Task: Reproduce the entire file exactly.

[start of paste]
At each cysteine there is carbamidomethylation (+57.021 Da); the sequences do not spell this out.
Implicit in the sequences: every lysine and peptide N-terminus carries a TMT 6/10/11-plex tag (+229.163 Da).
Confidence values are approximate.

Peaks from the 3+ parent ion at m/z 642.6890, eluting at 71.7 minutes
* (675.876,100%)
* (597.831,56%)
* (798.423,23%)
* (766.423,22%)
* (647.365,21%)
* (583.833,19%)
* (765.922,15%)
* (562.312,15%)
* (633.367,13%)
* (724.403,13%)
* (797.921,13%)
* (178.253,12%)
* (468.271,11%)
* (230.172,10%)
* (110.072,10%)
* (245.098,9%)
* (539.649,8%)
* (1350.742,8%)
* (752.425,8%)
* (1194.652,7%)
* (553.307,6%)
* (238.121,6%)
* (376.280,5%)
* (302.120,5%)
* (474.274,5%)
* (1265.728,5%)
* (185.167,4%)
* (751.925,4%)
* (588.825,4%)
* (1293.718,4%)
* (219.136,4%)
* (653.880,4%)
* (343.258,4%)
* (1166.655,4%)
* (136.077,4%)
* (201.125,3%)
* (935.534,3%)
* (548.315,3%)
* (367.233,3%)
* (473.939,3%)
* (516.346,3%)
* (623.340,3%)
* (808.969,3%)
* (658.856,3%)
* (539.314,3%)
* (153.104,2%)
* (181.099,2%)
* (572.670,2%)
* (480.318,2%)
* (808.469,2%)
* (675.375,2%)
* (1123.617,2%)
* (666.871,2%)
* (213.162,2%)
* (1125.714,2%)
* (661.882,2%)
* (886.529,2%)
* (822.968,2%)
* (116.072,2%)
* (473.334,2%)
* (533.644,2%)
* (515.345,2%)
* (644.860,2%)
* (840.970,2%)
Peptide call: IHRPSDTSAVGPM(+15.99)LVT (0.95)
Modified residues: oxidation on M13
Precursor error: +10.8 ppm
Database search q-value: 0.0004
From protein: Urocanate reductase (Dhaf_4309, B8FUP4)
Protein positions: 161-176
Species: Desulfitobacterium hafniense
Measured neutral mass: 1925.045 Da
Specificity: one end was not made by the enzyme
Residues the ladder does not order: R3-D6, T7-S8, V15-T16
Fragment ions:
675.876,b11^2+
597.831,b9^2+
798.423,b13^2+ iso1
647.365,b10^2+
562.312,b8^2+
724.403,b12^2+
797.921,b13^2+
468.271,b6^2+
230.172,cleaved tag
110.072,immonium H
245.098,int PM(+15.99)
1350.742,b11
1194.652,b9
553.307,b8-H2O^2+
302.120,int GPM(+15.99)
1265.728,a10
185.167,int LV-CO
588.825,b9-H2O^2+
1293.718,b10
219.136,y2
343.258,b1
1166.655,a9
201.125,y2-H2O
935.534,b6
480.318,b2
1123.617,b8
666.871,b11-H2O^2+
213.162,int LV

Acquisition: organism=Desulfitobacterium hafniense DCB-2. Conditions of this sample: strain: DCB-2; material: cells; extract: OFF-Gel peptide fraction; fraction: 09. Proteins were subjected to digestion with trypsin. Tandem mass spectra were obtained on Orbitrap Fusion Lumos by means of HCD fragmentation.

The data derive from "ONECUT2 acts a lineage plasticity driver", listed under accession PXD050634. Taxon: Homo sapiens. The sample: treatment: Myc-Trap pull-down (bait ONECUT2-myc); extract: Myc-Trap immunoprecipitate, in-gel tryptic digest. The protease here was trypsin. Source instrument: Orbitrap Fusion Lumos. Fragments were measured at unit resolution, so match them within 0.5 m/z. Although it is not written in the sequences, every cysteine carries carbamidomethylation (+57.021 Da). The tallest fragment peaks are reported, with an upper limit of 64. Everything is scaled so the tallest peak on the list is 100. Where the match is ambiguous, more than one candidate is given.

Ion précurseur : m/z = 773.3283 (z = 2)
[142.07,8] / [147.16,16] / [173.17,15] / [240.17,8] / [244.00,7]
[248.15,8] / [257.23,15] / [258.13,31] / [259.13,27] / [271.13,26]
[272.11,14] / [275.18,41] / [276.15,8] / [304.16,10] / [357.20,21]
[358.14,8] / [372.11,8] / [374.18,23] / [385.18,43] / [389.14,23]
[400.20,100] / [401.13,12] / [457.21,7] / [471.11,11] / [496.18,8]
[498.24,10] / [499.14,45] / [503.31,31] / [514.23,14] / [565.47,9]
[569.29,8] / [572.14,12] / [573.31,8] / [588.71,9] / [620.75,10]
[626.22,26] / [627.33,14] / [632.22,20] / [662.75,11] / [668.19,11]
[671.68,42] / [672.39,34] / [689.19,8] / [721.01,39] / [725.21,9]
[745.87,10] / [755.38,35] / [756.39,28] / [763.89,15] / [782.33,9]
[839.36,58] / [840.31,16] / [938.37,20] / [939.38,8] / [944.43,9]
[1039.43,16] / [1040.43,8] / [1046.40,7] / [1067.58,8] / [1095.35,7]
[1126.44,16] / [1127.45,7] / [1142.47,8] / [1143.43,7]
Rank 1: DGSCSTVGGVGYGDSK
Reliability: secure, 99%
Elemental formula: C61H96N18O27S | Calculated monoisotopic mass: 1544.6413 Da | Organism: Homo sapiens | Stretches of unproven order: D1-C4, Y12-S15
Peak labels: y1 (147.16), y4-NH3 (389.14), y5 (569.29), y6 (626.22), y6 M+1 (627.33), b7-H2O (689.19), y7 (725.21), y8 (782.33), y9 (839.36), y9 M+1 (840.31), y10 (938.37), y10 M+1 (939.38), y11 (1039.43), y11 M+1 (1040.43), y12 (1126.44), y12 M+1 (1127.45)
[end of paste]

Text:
At each cysteine there is carbamidomethylation (+57.021 Da); the sequences do not spell this out.
Implicit in the sequences: every lysine and peptide N-terminus carries a TMT 6/10/11-plex tag (+229.163 Da).
Confidence values are approximate.

Peaks from the 3+ parent ion at m/z 642.6890, eluting at 71.7 minutes
* (675.876,100%)
* (597.831,56%)
* (798.423,23%)
* (766.423,22%)
* (647.365,21%)
* (583.833,19%)
* (765.922,15%)
* (562.312,15%)
* (633.367,13%)
* (724.403,13%)
* (797.921,13%)
* (178.253,12%)
* (468.271,11%)
* (230.172,10%)
* (110.072,10%)
* (245.098,9%)
* (539.649,8%)
* (1350.742,8%)
* (752.425,8%)
* (1194.652,7%)
* (553.307,6%)
* (238.121,6%)
* (376.280,5%)
* (302.120,5%)
* (474.274,5%)
* (1265.728,5%)
* (185.167,4%)
* (751.925,4%)
* (588.825,4%)
* (1293.718,4%)
* (219.136,4%)
* (653.880,4%)
* (343.258,4%)
* (1166.655,4%)
* (136.077,4%)
* (201.125,3%)
* (935.534,3%)
* (548.315,3%)
* (367.233,3%)
* (473.939,3%)
* (516.346,3%)
* (623.340,3%)
* (808.969,3%)
* (658.856,3%)
* (539.314,3%)
* (153.104,2%)
* (181.099,2%)
* (572.670,2%)
* (480.318,2%)
* (808.469,2%)
* (675.375,2%)
* (1123.617,2%)
* (666.871,2%)
* (213.162,2%)
* (1125.714,2%)
* (661.882,2%)
* (886.529,2%)
* (822.968,2%)
* (116.072,2%)
* (473.334,2%)
* (533.644,2%)
* (515.345,2%)
* (644.860,2%)
* (840.970,2%)
Peptide call: IHRPSDTSAVGPM(+15.99)LVT (0.95)
Modified residues: oxidation on M13
Precursor error: +10.8 ppm
Database search q-value: 0.0004
From protein: Urocanate reductase (Dhaf_4309, B8FUP4)
Protein positions: 161-176
Species: Desulfitobacterium hafniense
Measured neutral mass: 1925.045 Da
Specificity: one end was not made by the enzyme
Residues the ladder does not order: R3-D6, T7-S8, V15-T16
Fragment ions:
675.876,b11^2+
597.831,b9^2+
798.423,b13^2+ iso1
647.365,b10^2+
562.312,b8^2+
724.403,b12^2+
797.921,b13^2+
468.271,b6^2+
230.172,cleaved tag
110.072,immonium H
245.098,int PM(+15.99)
1350.742,b11
1194.652,b9
553.307,b8-H2O^2+
302.120,int GPM(+15.99)
1265.728,a10
185.167,int LV-CO
588.825,b9-H2O^2+
1293.718,b10
219.136,y2
343.258,b1
1166.655,a9
201.125,y2-H2O
935.534,b6
480.318,b2
1123.617,b8
666.871,b11-H2O^2+
213.162,int LV

Acquisition: organism=Desulfitobacterium hafniense DCB-2. Conditions of this sample: strain: DCB-2; material: cells; extract: OFF-Gel peptide fraction; fraction: 09. Proteins were subjected to digestion with trypsin. Tandem mass spectra were obtained on Orbitrap Fusion Lumos by means of HCD fragmentation.

The data derive from "ONECUT2 acts a lineage plasticity driver", listed under accession PXD050634. Taxon: Homo sapiens. The sample: treatment: Myc-Trap pull-down (bait ONECUT2-myc); extract: Myc-Trap immunoprecipitate, in-gel tryptic digest. The protease here was trypsin. Source instrument: Orbitrap Fusion Lumos. Fragments were measured at unit resolution, so match them within 0.5 m/z. Although it is not written in the sequences, every cysteine carries carbamidomethylation (+57.021 Da). The tallest fragment peaks are reported, with an upper limit of 64. Everything is scaled so the tallest peak on the list is 100. Where the match is ambiguous, more than one candidate is given.

Ion précurseur : m/z = 773.3283 (z = 2)
[142.07,8] / [147.16,16] / [173.17,15] / [240.17,8] / [244.00,7]
[248.15,8] / [257.23,15] / [258.13,31] / [259.13,27] / [271.13,26]
[272.11,14] / [275.18,41] / [276.15,8] / [304.16,10] / [357.20,21]
[358.14,8] / [372.11,8] / [374.18,23] / [385.18,43] / [389.14,23]
[400.20,100] / [401.13,12] / [457.21,7] / [471.11,11] / [496.18,8]
[498.24,10] / [499.14,45] / [503.31,31] / [514.23,14] / [565.47,9]
[569.29,8] / [572.14,12] / [573.31,8] / [588.71,9] / [620.75,10]
[626.22,26] / [627.33,14] / [632.22,20] / [662.75,11] / [668.19,11]
[671.68,42] / [672.39,34] / [689.19,8] / [721.01,39] / [725.21,9]
[745.87,10] / [755.38,35] / [756.39,28] / [763.89,15] / [782.33,9]
[839.36,58] / [840.31,16] / [938.37,20] / [939.38,8] / [944.43,9]
[1039.43,16] / [1040.43,8] / [1046.40,7] / [1067.58,8] / [1095.35,7]
[1126.44,16] / [1127.45,7] / [1142.47,8] / [1143.43,7]
Rank 1: DGSCSTVGGVGYGDSK
Reliability: secure, 99%
Elemental formula: C61H96N18O27S | Calculated monoisotopic mass: 1544.6413 Da | Organism: Homo sapiens | Stretches of unproven order: D1-C4, Y12-S15
Peak labels: y1 (147.16), y4-NH3 (389.14), y5 (569.29), y6 (626.22), y6 M+1 (627.33), b7-H2O (689.19), y7 (725.21), y8 (782.33), y9 (839.36), y9 M+1 (840.31), y10 (938.37), y10 M+1 (939.38), y11 (1039.43), y11 M+1 (1040.43), y12 (1126.44), y12 M+1 (1127.45)